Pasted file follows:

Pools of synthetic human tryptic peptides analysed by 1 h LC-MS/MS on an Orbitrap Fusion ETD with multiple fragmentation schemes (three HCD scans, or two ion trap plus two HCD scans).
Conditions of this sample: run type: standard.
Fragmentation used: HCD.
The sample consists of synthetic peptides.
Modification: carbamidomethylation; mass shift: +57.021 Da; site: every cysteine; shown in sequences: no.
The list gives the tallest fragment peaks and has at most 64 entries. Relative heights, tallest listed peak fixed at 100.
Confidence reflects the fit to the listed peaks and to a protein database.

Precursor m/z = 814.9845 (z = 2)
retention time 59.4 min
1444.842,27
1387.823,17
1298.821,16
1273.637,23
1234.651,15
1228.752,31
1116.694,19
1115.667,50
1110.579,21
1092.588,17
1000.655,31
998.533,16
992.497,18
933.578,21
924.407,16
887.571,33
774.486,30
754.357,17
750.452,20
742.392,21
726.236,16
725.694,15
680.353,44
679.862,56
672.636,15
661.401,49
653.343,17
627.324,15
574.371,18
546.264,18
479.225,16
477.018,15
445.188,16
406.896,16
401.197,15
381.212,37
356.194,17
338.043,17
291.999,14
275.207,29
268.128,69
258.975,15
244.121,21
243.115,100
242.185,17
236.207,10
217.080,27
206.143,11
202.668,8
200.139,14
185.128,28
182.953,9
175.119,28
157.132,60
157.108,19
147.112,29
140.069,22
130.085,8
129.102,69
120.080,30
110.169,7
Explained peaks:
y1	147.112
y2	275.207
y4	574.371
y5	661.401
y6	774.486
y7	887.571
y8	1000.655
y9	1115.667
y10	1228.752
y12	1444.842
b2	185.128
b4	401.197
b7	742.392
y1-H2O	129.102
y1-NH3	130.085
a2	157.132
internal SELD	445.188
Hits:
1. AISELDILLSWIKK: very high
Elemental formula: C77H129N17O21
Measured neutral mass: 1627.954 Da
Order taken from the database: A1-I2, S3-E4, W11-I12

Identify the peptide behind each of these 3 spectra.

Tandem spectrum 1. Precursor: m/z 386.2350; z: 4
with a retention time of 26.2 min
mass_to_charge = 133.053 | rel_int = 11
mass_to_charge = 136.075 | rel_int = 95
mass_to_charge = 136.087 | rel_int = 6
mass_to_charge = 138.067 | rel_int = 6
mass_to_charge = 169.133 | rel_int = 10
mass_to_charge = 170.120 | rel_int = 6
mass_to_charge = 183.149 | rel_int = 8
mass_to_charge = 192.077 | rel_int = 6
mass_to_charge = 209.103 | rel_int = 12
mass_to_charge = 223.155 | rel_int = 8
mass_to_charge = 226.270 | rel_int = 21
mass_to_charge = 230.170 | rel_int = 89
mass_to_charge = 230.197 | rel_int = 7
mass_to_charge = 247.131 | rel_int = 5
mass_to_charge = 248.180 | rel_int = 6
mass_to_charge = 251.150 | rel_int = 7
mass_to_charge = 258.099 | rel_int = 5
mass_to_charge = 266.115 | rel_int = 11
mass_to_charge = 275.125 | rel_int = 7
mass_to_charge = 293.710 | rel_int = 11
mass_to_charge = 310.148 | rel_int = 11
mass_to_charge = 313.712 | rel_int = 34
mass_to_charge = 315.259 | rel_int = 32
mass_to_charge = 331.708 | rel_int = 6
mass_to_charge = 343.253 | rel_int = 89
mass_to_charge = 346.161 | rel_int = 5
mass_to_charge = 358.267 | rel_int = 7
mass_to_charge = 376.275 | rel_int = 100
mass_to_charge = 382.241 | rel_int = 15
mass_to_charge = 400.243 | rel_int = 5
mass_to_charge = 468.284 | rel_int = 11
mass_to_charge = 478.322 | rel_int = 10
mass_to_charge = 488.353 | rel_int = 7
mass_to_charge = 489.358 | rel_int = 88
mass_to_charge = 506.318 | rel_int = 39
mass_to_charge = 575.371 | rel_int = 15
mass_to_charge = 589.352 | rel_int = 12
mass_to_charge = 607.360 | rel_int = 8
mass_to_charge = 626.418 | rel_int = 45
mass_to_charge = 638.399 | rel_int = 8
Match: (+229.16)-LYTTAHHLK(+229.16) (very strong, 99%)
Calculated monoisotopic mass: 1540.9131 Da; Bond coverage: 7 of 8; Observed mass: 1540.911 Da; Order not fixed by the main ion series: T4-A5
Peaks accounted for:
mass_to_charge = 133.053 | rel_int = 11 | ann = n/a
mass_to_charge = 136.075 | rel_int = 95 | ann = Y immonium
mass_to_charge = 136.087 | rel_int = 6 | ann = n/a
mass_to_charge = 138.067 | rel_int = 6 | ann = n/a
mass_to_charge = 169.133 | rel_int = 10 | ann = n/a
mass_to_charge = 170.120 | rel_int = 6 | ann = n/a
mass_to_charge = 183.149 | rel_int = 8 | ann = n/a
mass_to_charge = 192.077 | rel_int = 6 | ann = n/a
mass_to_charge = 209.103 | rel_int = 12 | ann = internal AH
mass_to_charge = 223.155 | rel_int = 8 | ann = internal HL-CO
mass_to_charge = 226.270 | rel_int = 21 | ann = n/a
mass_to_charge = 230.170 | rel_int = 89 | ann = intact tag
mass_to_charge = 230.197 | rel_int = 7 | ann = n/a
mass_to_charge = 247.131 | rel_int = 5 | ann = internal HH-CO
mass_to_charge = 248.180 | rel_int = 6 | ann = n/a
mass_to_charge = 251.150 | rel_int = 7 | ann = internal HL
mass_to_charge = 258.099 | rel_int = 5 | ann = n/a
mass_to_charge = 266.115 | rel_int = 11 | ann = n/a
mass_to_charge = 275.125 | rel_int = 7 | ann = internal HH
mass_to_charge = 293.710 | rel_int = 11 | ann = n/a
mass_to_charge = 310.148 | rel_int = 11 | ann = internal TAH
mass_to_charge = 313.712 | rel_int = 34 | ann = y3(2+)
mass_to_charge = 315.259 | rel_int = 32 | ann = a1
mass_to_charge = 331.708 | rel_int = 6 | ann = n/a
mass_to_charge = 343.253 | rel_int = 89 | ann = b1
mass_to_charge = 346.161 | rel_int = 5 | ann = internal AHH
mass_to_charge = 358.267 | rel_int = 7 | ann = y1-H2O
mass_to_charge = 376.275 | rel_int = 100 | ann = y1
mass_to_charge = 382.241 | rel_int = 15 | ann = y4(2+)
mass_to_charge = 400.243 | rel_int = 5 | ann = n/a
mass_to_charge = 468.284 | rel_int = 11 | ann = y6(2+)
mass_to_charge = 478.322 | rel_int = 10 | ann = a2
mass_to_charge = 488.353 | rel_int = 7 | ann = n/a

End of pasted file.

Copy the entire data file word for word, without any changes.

Pools of synthetic human tryptic peptides analysed by 1 h LC-MS/MS on an Orbitrap Fusion ETD with multiple fragmentation schemes (three HCD scans, or two ion trap plus two HCD scans).
Conditions of this sample: run type: standard.
Fragmentation used: HCD.
The sample consists of synthetic peptides.
Modification: carbamidomethylation; mass shift: +57.021 Da; site: every cysteine; shown in sequences: no.
The list gives the tallest fragment peaks and has at most 64 entries. Relative heights, tallest listed peak fixed at 100.
Confidence reflects the fit to the listed peaks and to a protein database.

Precursor m/z = 814.9845 (z = 2)
retention time 59.4 min
1444.842,27
1387.823,17
1298.821,16
1273.637,23
1234.651,15
1228.752,31
1116.694,19
1115.667,50
1110.579,21
1092.588,17
1000.655,31
998.533,16
992.497,18
933.578,21
924.407,16
887.571,33
774.486,30
754.357,17
750.452,20
742.392,21
726.236,16
725.694,15
680.353,44
679.862,56
672.636,15
661.401,49
653.343,17
627.324,15
574.371,18
546.264,18
479.225,16
477.018,15
445.188,16
406.896,16
401.197,15
381.212,37
356.194,17
338.043,17
291.999,14
275.207,29
268.128,69
258.975,15
244.121,21
243.115,100
242.185,17
236.207,10
217.080,27
206.143,11
202.668,8
200.139,14
185.128,28
182.953,9
175.119,28
157.132,60
157.108,19
147.112,29
140.069,22
130.085,8
129.102,69
120.080,30
110.169,7
Explained peaks:
y1	147.112
y2	275.207
y4	574.371
y5	661.401
y6	774.486
y7	887.571
y8	1000.655
y9	1115.667
y10	1228.752
y12	1444.842
b2	185.128
b4	401.197
b7	742.392
y1-H2O	129.102
y1-NH3	130.085
a2	157.132
internal SELD	445.188
Hits:
1. AISELDILLSWIKK: very high
Elemental formula: C77H129N17O21
Measured neutral mass: 1627.954 Da
Order taken from the database: A1-I2, S3-E4, W11-I12

Identify the peptide behind each of these 3 spectra.

Tandem spectrum 1. Precursor: m/z 386.2350; z: 4
with a retention time of 26.2 min
mass_to_charge = 133.053 | rel_int = 11
mass_to_charge = 136.075 | rel_int = 95
mass_to_charge = 136.087 | rel_int = 6
mass_to_charge = 138.067 | rel_int = 6
mass_to_charge = 169.133 | rel_int = 10
mass_to_charge = 170.120 | rel_int = 6
mass_to_charge = 183.149 | rel_int = 8
mass_to_charge = 192.077 | rel_int = 6
mass_to_charge = 209.103 | rel_int = 12
mass_to_charge = 223.155 | rel_int = 8
mass_to_charge = 226.270 | rel_int = 21
mass_to_charge = 230.170 | rel_int = 89
mass_to_charge = 230.197 | rel_int = 7
mass_to_charge = 247.131 | rel_int = 5
mass_to_charge = 248.180 | rel_int = 6
mass_to_charge = 251.150 | rel_int = 7
mass_to_charge = 258.099 | rel_int = 5
mass_to_charge = 266.115 | rel_int = 11
mass_to_charge = 275.125 | rel_int = 7
mass_to_charge = 293.710 | rel_int = 11
mass_to_charge = 310.148 | rel_int = 11
mass_to_charge = 313.712 | rel_int = 34
mass_to_charge = 315.259 | rel_int = 32
mass_to_charge = 331.708 | rel_int = 6
mass_to_charge = 343.253 | rel_int = 89
mass_to_charge = 346.161 | rel_int = 5
mass_to_charge = 358.267 | rel_int = 7
mass_to_charge = 376.275 | rel_int = 100
mass_to_charge = 382.241 | rel_int = 15
mass_to_charge = 400.243 | rel_int = 5
mass_to_charge = 468.284 | rel_int = 11
mass_to_charge = 478.322 | rel_int = 10
mass_to_charge = 488.353 | rel_int = 7
mass_to_charge = 489.358 | rel_int = 88
mass_to_charge = 506.318 | rel_int = 39
mass_to_charge = 575.371 | rel_int = 15
mass_to_charge = 589.352 | rel_int = 12
mass_to_charge = 607.360 | rel_int = 8
mass_to_charge = 626.418 | rel_int = 45
mass_to_charge = 638.399 | rel_int = 8
Match: (+229.16)-LYTTAHHLK(+229.16) (very strong, 99%)
Calculated monoisotopic mass: 1540.9131 Da; Bond coverage: 7 of 8; Observed mass: 1540.911 Da; Order not fixed by the main ion series: T4-A5
Peaks accounted for:
mass_to_charge = 133.053 | rel_int = 11 | ann = n/a
mass_to_charge = 136.075 | rel_int = 95 | ann = Y immonium
mass_to_charge = 136.087 | rel_int = 6 | ann = n/a
mass_to_charge = 138.067 | rel_int = 6 | ann = n/a
mass_to_charge = 169.133 | rel_int = 10 | ann = n/a
mass_to_charge = 170.120 | rel_int = 6 | ann = n/a
mass_to_charge = 183.149 | rel_int = 8 | ann = n/a
mass_to_charge = 192.077 | rel_int = 6 | ann = n/a
mass_to_charge = 209.103 | rel_int = 12 | ann = internal AH
mass_to_charge = 223.155 | rel_int = 8 | ann = internal HL-CO
mass_to_charge = 226.270 | rel_int = 21 | ann = n/a
mass_to_charge = 230.170 | rel_int = 89 | ann = intact tag
mass_to_charge = 230.197 | rel_int = 7 | ann = n/a
mass_to_charge = 247.131 | rel_int = 5 | ann = internal HH-CO
mass_to_charge = 248.180 | rel_int = 6 | ann = n/a
mass_to_charge = 251.150 | rel_int = 7 | ann = internal HL
mass_to_charge = 258.099 | rel_int = 5 | ann = n/a
mass_to_charge = 266.115 | rel_int = 11 | ann = n/a
mass_to_charge = 275.125 | rel_int = 7 | ann = internal HH
mass_to_charge = 293.710 | rel_int = 11 | ann = n/a
mass_to_charge = 310.148 | rel_int = 11 | ann = internal TAH
mass_to_charge = 313.712 | rel_int = 34 | ann = y3(2+)
mass_to_charge = 315.259 | rel_int = 32 | ann = a1
mass_to_charge = 331.708 | rel_int = 6 | ann = n/a
mass_to_charge = 343.253 | rel_int = 89 | ann = b1
mass_to_charge = 346.161 | rel_int = 5 | ann = internal AHH
mass_to_charge = 358.267 | rel_int = 7 | ann = y1-H2O
mass_to_charge = 376.275 | rel_int = 100 | ann = y1
mass_to_charge = 382.241 | rel_int = 15 | ann = y4(2+)
mass_to_charge = 400.243 | rel_int = 5 | ann = n/a
mass_to_charge = 468.284 | rel_int = 11 | ann = y6(2+)
mass_to_charge = 478.322 | rel_int = 10 | ann = a2
mass_to_charge = 488.353 | rel_int = 7 | ann = n/a